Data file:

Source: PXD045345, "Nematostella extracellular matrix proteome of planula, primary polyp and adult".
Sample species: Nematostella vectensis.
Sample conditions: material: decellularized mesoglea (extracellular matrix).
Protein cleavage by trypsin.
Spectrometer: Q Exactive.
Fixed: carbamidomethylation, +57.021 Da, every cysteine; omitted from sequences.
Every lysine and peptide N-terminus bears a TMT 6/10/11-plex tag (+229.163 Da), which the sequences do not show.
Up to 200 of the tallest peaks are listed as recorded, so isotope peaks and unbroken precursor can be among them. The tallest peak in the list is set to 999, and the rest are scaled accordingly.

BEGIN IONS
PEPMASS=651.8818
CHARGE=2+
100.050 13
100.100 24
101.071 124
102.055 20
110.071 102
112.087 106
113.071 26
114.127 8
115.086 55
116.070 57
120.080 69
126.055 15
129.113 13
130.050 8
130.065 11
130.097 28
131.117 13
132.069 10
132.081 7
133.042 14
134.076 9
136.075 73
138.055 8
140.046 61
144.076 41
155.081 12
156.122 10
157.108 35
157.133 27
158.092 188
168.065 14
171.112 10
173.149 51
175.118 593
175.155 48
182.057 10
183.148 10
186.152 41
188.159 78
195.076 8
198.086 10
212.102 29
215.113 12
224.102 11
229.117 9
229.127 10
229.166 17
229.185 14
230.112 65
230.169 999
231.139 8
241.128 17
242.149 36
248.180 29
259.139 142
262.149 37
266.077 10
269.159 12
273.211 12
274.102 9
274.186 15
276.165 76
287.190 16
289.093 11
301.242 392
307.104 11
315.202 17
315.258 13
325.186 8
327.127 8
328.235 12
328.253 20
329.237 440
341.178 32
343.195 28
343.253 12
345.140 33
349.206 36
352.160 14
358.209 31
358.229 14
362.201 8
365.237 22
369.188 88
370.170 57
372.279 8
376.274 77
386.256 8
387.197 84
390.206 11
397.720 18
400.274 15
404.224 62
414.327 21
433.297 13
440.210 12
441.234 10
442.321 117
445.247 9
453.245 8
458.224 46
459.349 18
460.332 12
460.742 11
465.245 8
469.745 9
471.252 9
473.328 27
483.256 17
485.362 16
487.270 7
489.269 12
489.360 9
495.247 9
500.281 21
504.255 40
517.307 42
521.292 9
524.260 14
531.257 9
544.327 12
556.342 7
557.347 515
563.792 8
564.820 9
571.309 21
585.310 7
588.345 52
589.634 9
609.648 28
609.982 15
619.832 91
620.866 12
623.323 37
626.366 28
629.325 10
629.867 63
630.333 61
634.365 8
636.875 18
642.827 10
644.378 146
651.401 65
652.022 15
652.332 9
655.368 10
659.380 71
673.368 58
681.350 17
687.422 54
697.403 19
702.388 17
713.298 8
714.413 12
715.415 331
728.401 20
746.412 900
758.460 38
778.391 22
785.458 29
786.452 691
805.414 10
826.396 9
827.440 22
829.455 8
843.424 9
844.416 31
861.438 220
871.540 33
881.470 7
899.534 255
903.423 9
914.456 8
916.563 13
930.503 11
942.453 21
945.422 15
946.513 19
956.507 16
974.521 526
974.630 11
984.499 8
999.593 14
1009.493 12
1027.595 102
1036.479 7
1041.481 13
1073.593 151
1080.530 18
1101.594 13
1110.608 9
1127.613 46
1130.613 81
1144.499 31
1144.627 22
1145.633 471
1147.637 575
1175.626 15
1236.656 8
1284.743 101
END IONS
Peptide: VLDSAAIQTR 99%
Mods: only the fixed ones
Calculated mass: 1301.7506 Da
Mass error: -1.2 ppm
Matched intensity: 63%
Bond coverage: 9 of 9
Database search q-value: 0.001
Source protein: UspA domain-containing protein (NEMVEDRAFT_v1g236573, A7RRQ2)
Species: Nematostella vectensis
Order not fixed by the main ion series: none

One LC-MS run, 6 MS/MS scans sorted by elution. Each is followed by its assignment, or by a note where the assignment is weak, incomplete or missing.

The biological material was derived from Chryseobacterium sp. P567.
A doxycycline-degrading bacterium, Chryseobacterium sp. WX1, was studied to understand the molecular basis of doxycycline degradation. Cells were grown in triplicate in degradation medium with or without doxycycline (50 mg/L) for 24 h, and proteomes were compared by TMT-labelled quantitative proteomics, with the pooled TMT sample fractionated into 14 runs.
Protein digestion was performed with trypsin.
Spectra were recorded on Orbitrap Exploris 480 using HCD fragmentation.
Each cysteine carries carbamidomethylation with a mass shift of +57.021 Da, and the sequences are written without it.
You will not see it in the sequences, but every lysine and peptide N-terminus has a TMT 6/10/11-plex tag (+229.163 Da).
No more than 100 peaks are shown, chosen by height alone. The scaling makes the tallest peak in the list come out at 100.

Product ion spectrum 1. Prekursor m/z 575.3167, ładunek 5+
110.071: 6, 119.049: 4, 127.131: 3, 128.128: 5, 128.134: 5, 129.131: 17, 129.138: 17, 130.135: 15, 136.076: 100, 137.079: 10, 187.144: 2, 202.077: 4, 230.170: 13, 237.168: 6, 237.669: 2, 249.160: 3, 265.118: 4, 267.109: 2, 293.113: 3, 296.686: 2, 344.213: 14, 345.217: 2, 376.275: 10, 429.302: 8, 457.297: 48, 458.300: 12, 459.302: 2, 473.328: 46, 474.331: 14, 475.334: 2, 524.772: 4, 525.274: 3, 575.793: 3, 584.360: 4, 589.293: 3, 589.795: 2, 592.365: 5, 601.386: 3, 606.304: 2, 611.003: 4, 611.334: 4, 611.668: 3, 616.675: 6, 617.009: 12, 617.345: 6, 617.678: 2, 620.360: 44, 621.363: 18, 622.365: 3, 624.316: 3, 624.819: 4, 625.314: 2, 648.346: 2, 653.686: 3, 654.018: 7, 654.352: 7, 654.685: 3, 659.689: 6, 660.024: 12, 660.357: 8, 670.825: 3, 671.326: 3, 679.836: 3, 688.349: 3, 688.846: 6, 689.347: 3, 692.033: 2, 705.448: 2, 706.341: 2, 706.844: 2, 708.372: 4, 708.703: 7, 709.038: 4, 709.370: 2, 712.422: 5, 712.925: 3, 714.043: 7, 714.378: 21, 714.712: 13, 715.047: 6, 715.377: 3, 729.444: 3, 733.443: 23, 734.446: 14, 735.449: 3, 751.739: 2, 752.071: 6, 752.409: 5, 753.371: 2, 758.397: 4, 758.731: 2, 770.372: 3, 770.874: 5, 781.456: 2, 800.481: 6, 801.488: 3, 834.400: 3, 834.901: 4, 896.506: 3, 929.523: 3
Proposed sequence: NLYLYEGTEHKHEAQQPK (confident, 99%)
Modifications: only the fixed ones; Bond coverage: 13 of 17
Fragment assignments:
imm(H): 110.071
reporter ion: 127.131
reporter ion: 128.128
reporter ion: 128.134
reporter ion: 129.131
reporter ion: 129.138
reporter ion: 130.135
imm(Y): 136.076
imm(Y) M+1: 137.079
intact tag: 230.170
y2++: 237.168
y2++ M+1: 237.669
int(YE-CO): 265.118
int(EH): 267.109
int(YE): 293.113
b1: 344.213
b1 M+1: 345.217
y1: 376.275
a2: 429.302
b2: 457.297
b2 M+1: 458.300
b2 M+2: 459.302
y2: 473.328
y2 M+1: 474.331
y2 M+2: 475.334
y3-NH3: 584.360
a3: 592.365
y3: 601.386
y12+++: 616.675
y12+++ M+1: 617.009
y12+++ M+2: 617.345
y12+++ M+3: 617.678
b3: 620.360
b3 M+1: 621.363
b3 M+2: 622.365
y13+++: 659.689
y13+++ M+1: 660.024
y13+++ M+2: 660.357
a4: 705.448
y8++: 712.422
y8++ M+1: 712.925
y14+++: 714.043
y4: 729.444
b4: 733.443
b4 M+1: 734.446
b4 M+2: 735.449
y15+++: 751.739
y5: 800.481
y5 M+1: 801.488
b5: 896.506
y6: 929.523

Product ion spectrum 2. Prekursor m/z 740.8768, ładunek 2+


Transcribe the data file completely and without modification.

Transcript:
Source: PXD045345, "Nematostella extracellular matrix proteome of planula, primary polyp and adult".
Sample species: Nematostella vectensis.
Sample conditions: material: decellularized mesoglea (extracellular matrix).
Protein cleavage by trypsin.
Spectrometer: Q Exactive.
Fixed: carbamidomethylation, +57.021 Da, every cysteine; omitted from sequences.
Every lysine and peptide N-terminus bears a TMT 6/10/11-plex tag (+229.163 Da), which the sequences do not show.
Up to 200 of the tallest peaks are listed as recorded, so isotope peaks and unbroken precursor can be among them. The tallest peak in the list is set to 999, and the rest are scaled accordingly.

BEGIN IONS
PEPMASS=651.8818
CHARGE=2+
100.050 13
100.100 24
101.071 124
102.055 20
110.071 102
112.087 106
113.071 26
114.127 8
115.086 55
116.070 57
120.080 69
126.055 15
129.113 13
130.050 8
130.065 11
130.097 28
131.117 13
132.069 10
132.081 7
133.042 14
134.076 9
136.075 73
138.055 8
140.046 61
144.076 41
155.081 12
156.122 10
157.108 35
157.133 27
158.092 188
168.065 14
171.112 10
173.149 51
175.118 593
175.155 48
182.057 10
183.148 10
186.152 41
188.159 78
195.076 8
198.086 10
212.102 29
215.113 12
224.102 11
229.117 9
229.127 10
229.166 17
229.185 14
230.112 65
230.169 999
231.139 8
241.128 17
242.149 36
248.180 29
259.139 142
262.149 37
266.077 10
269.159 12
273.211 12
274.102 9
274.186 15
276.165 76
287.190 16
289.093 11
301.242 392
307.104 11
315.202 17
315.258 13
325.186 8
327.127 8
328.235 12
328.253 20
329.237 440
341.178 32
343.195 28
343.253 12
345.140 33
349.206 36
352.160 14
358.209 31
358.229 14
362.201 8
365.237 22
369.188 88
370.170 57
372.279 8
376.274 77
386.256 8
387.197 84
390.206 11
397.720 18
400.274 15
404.224 62
414.327 21
433.297 13
440.210 12
441.234 10
442.321 117
445.247 9
453.245 8
458.224 46
459.349 18
460.332 12
460.742 11
465.245 8
469.745 9
471.252 9
473.328 27
483.256 17
485.362 16
487.270 7
489.269 12
489.360 9
495.247 9
500.281 21
504.255 40
517.307 42
521.292 9
524.260 14
531.257 9
544.327 12
556.342 7
557.347 515
563.792 8
564.820 9
571.309 21
585.310 7
588.345 52
589.634 9
609.648 28
609.982 15
619.832 91
620.866 12
623.323 37
626.366 28
629.325 10
629.867 63
630.333 61
634.365 8
636.875 18
642.827 10
644.378 146
651.401 65
652.022 15
652.332 9
655.368 10
659.380 71
673.368 58
681.350 17
687.422 54
697.403 19
702.388 17
713.298 8
714.413 12
715.415 331
728.401 20
746.412 900
758.460 38
778.391 22
785.458 29
786.452 691
805.414 10
826.396 9
827.440 22
829.455 8
843.424 9
844.416 31
861.438 220
871.540 33
881.470 7
899.534 255
903.423 9
914.456 8
916.563 13
930.503 11
942.453 21
945.422 15
946.513 19
956.507 16
974.521 526
974.630 11
984.499 8
999.593 14
1009.493 12
1027.595 102
1036.479 7
1041.481 13
1073.593 151
1080.530 18
1101.594 13
1110.608 9
1127.613 46
1130.613 81
1144.499 31
1144.627 22
1145.633 471
1147.637 575
1175.626 15
1236.656 8
1284.743 101
END IONS
Peptide: VLDSAAIQTR 99%
Mods: only the fixed ones
Calculated mass: 1301.7506 Da
Mass error: -1.2 ppm
Matched intensity: 63%
Bond coverage: 9 of 9
Database search q-value: 0.001
Source protein: UspA domain-containing protein (NEMVEDRAFT_v1g236573, A7RRQ2)
Species: Nematostella vectensis
Order not fixed by the main ion series: none

One LC-MS run, 6 MS/MS scans sorted by elution. Each is followed by its assignment, or by a note where the assignment is weak, incomplete or missing.

The biological material was derived from Chryseobacterium sp. P567.
A doxycycline-degrading bacterium, Chryseobacterium sp. WX1, was studied to understand the molecular basis of doxycycline degradation. Cells were grown in triplicate in degradation medium with or without doxycycline (50 mg/L) for 24 h, and proteomes were compared by TMT-labelled quantitative proteomics, with the pooled TMT sample fractionated into 14 runs.
Protein digestion was performed with trypsin.
Spectra were recorded on Orbitrap Exploris 480 using HCD fragmentation.
Each cysteine carries carbamidomethylation with a mass shift of +57.021 Da, and the sequences are written without it.
You will not see it in the sequences, but every lysine and peptide N-terminus has a TMT 6/10/11-plex tag (+229.163 Da).
No more than 100 peaks are shown, chosen by height alone. The scaling makes the tallest peak in the list come out at 100.

Product ion spectrum 1. Prekursor m/z 575.3167, ładunek 5+
110.071: 6, 119.049: 4, 127.131: 3, 128.128: 5, 128.134: 5, 129.131: 17, 129.138: 17, 130.135: 15, 136.076: 100, 137.079: 10, 187.144: 2, 202.077: 4, 230.170: 13, 237.168: 6, 237.669: 2, 249.160: 3, 265.118: 4, 267.109: 2, 293.113: 3, 296.686: 2, 344.213: 14, 345.217: 2, 376.275: 10, 429.302: 8, 457.297: 48, 458.300: 12, 459.302: 2, 473.328: 46, 474.331: 14, 475.334: 2, 524.772: 4, 525.274: 3, 575.793: 3, 584.360: 4, 589.293: 3, 589.795: 2, 592.365: 5, 601.386: 3, 606.304: 2, 611.003: 4, 611.334: 4, 611.668: 3, 616.675: 6, 617.009: 12, 617.345: 6, 617.678: 2, 620.360: 44, 621.363: 18, 622.365: 3, 624.316: 3, 624.819: 4, 625.314: 2, 648.346: 2, 653.686: 3, 654.018: 7, 654.352: 7, 654.685: 3, 659.689: 6, 660.024: 12, 660.357: 8, 670.825: 3, 671.326: 3, 679.836: 3, 688.349: 3, 688.846: 6, 689.347: 3, 692.033: 2, 705.448: 2, 706.341: 2, 706.844: 2, 708.372: 4, 708.703: 7, 709.038: 4, 709.370: 2, 712.422: 5, 712.925: 3, 714.043: 7, 714.378: 21, 714.712: 13, 715.047: 6, 715.377: 3, 729.444: 3, 733.443: 23, 734.446: 14, 735.449: 3, 751.739: 2, 752.071: 6, 752.409: 5, 753.371: 2, 758.397: 4, 758.731: 2, 770.372: 3, 770.874: 5, 781.456: 2, 800.481: 6, 801.488: 3, 834.400: 3, 834.901: 4, 896.506: 3, 929.523: 3
Proposed sequence: NLYLYEGTEHKHEAQQPK (confident, 99%)
Modifications: only the fixed ones; Bond coverage: 13 of 17
Fragment assignments:
imm(H): 110.071
reporter ion: 127.131
reporter ion: 128.128
reporter ion: 128.134
reporter ion: 129.131
reporter ion: 129.138
reporter ion: 130.135
imm(Y): 136.076
imm(Y) M+1: 137.079
intact tag: 230.170
y2++: 237.168
y2++ M+1: 237.669
int(YE-CO): 265.118
int(EH): 267.109
int(YE): 293.113
b1: 344.213
b1 M+1: 345.217
y1: 376.275
a2: 429.302
b2: 457.297
b2 M+1: 458.300
b2 M+2: 459.302
y2: 473.328
y2 M+1: 474.331
y2 M+2: 475.334
y3-NH3: 584.360
a3: 592.365
y3: 601.386
y12+++: 616.675
y12+++ M+1: 617.009
y12+++ M+2: 617.345
y12+++ M+3: 617.678
b3: 620.360
b3 M+1: 621.363
b3 M+2: 622.365
y13+++: 659.689
y13+++ M+1: 660.024
y13+++ M+2: 660.357
a4: 705.448
y8++: 712.422
y8++ M+1: 712.925
y14+++: 714.043
y4: 729.444
b4: 733.443
b4 M+1: 734.446
b4 M+2: 735.449
y15+++: 751.739
y5: 800.481
y5 M+1: 801.488
b5: 896.506
y6: 929.523

Product ion spectrum 2. Prekursor m/z 740.8768, ładunek 2+